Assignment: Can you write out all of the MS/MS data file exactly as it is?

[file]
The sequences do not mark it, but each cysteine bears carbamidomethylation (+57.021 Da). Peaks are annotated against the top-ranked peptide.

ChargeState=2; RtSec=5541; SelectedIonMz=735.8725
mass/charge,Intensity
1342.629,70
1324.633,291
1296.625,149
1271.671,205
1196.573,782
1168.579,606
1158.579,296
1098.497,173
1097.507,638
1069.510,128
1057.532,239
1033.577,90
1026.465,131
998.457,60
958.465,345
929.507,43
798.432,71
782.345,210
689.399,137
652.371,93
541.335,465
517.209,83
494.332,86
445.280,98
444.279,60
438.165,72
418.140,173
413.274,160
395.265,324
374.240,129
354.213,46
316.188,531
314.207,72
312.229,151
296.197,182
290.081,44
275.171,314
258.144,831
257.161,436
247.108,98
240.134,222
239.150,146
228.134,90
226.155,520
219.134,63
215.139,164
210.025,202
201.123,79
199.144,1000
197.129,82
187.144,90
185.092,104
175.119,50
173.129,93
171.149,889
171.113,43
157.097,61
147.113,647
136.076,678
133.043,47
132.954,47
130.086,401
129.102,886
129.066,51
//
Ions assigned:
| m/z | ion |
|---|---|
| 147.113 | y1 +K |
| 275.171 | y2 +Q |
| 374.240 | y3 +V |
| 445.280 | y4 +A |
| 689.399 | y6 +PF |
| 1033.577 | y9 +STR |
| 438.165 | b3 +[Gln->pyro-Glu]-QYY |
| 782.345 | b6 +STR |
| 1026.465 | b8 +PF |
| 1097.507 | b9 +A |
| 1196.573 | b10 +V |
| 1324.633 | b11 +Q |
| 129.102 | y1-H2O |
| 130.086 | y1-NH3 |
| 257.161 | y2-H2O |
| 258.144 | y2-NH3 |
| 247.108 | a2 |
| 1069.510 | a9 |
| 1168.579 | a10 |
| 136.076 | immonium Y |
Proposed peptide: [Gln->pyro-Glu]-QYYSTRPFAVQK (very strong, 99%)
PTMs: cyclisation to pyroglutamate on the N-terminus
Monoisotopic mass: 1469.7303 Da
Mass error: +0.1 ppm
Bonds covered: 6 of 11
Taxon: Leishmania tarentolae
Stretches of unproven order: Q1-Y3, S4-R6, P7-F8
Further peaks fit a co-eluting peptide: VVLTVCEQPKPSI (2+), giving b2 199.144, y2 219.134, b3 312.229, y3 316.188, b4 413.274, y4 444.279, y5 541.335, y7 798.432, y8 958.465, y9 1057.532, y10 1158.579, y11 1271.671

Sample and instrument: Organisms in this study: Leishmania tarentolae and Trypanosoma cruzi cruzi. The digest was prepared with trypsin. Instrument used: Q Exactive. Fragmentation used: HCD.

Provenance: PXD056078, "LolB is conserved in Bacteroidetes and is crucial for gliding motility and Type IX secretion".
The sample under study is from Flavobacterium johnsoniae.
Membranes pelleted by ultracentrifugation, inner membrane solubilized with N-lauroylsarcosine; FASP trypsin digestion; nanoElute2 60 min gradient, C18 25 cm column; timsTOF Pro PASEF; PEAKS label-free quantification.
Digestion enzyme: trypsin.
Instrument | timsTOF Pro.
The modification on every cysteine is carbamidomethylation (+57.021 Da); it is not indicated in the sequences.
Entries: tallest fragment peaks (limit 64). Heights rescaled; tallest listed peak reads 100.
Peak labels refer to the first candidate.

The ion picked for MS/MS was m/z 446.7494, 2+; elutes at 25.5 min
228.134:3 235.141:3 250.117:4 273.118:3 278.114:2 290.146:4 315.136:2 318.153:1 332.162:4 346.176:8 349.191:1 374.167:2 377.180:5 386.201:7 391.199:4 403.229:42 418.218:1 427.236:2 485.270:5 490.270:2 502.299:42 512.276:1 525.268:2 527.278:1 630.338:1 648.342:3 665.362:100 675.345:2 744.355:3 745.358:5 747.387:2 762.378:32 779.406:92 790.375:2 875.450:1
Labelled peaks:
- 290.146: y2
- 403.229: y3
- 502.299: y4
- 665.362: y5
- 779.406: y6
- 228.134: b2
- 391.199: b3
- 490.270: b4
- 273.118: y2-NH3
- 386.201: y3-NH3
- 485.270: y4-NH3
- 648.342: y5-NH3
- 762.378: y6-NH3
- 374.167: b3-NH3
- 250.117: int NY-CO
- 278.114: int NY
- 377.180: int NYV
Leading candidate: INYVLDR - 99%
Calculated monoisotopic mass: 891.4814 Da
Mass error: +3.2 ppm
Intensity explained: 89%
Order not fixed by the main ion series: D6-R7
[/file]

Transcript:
The sequences do not mark it, but each cysteine bears carbamidomethylation (+57.021 Da). Peaks are annotated against the top-ranked peptide.

ChargeState=2; RtSec=5541; SelectedIonMz=735.8725
mass/charge,Intensity
1342.629,70
1324.633,291
1296.625,149
1271.671,205
1196.573,782
1168.579,606
1158.579,296
1098.497,173
1097.507,638
1069.510,128
1057.532,239
1033.577,90
1026.465,131
998.457,60
958.465,345
929.507,43
798.432,71
782.345,210
689.399,137
652.371,93
541.335,465
517.209,83
494.332,86
445.280,98
444.279,60
438.165,72
418.140,173
413.274,160
395.265,324
374.240,129
354.213,46
316.188,531
314.207,72
312.229,151
296.197,182
290.081,44
275.171,314
258.144,831
257.161,436
247.108,98
240.134,222
239.150,146
228.134,90
226.155,520
219.134,63
215.139,164
210.025,202
201.123,79
199.144,1000
197.129,82
187.144,90
185.092,104
175.119,50
173.129,93
171.149,889
171.113,43
157.097,61
147.113,647
136.076,678
133.043,47
132.954,47
130.086,401
129.102,886
129.066,51
//
Ions assigned:
| m/z | ion |
|---|---|
| 147.113 | y1 +K |
| 275.171 | y2 +Q |
| 374.240 | y3 +V |
| 445.280 | y4 +A |
| 689.399 | y6 +PF |
| 1033.577 | y9 +STR |
| 438.165 | b3 +[Gln->pyro-Glu]-QYY |
| 782.345 | b6 +STR |
| 1026.465 | b8 +PF |
| 1097.507 | b9 +A |
| 1196.573 | b10 +V |
| 1324.633 | b11 +Q |
| 129.102 | y1-H2O |
| 130.086 | y1-NH3 |
| 257.161 | y2-H2O |
| 258.144 | y2-NH3 |
| 247.108 | a2 |
| 1069.510 | a9 |
| 1168.579 | a10 |
| 136.076 | immonium Y |
Proposed peptide: [Gln->pyro-Glu]-QYYSTRPFAVQK (very strong, 99%)
PTMs: cyclisation to pyroglutamate on the N-terminus
Monoisotopic mass: 1469.7303 Da
Mass error: +0.1 ppm
Bonds covered: 6 of 11
Taxon: Leishmania tarentolae
Stretches of unproven order: Q1-Y3, S4-R6, P7-F8
Further peaks fit a co-eluting peptide: VVLTVCEQPKPSI (2+), giving b2 199.144, y2 219.134, b3 312.229, y3 316.188, b4 413.274, y4 444.279, y5 541.335, y7 798.432, y8 958.465, y9 1057.532, y10 1158.579, y11 1271.671

Sample and instrument: Organisms in this study: Leishmania tarentolae and Trypanosoma cruzi cruzi. The digest was prepared with trypsin. Instrument used: Q Exactive. Fragmentation used: HCD.

Provenance: PXD056078, "LolB is conserved in Bacteroidetes and is crucial for gliding motility and Type IX secretion".
The sample under study is from Flavobacterium johnsoniae.
Membranes pelleted by ultracentrifugation, inner membrane solubilized with N-lauroylsarcosine; FASP trypsin digestion; nanoElute2 60 min gradient, C18 25 cm column; timsTOF Pro PASEF; PEAKS label-free quantification.
Digestion enzyme: trypsin.
Instrument | timsTOF Pro.
The modification on every cysteine is carbamidomethylation (+57.021 Da); it is not indicated in the sequences.
Entries: tallest fragment peaks (limit 64). Heights rescaled; tallest listed peak reads 100.
Peak labels refer to the first candidate.

The ion picked for MS/MS was m/z 446.7494, 2+; elutes at 25.5 min
228.134:3 235.141:3 250.117:4 273.118:3 278.114:2 290.146:4 315.136:2 318.153:1 332.162:4 346.176:8 349.191:1 374.167:2 377.180:5 386.201:7 391.199:4 403.229:42 418.218:1 427.236:2 485.270:5 490.270:2 502.299:42 512.276:1 525.268:2 527.278:1 630.338:1 648.342:3 665.362:100 675.345:2 744.355:3 745.358:5 747.387:2 762.378:32 779.406:92 790.375:2 875.450:1
Labelled peaks:
- 290.146: y2
- 403.229: y3
- 502.299: y4
- 665.362: y5
- 779.406: y6
- 228.134: b2
- 391.199: b3
- 490.270: b4
- 273.118: y2-NH3
- 386.201: y3-NH3
- 485.270: y4-NH3
- 648.342: y5-NH3
- 762.378: y6-NH3
- 374.167: b3-NH3
- 250.117: int NY-CO
- 278.114: int NY
- 377.180: int NYV
Leading candidate: INYVLDR - 99%
Calculated monoisotopic mass: 891.4814 Da
Mass error: +3.2 ppm
Intensity explained: 89%
Order not fixed by the main ion series: D6-R7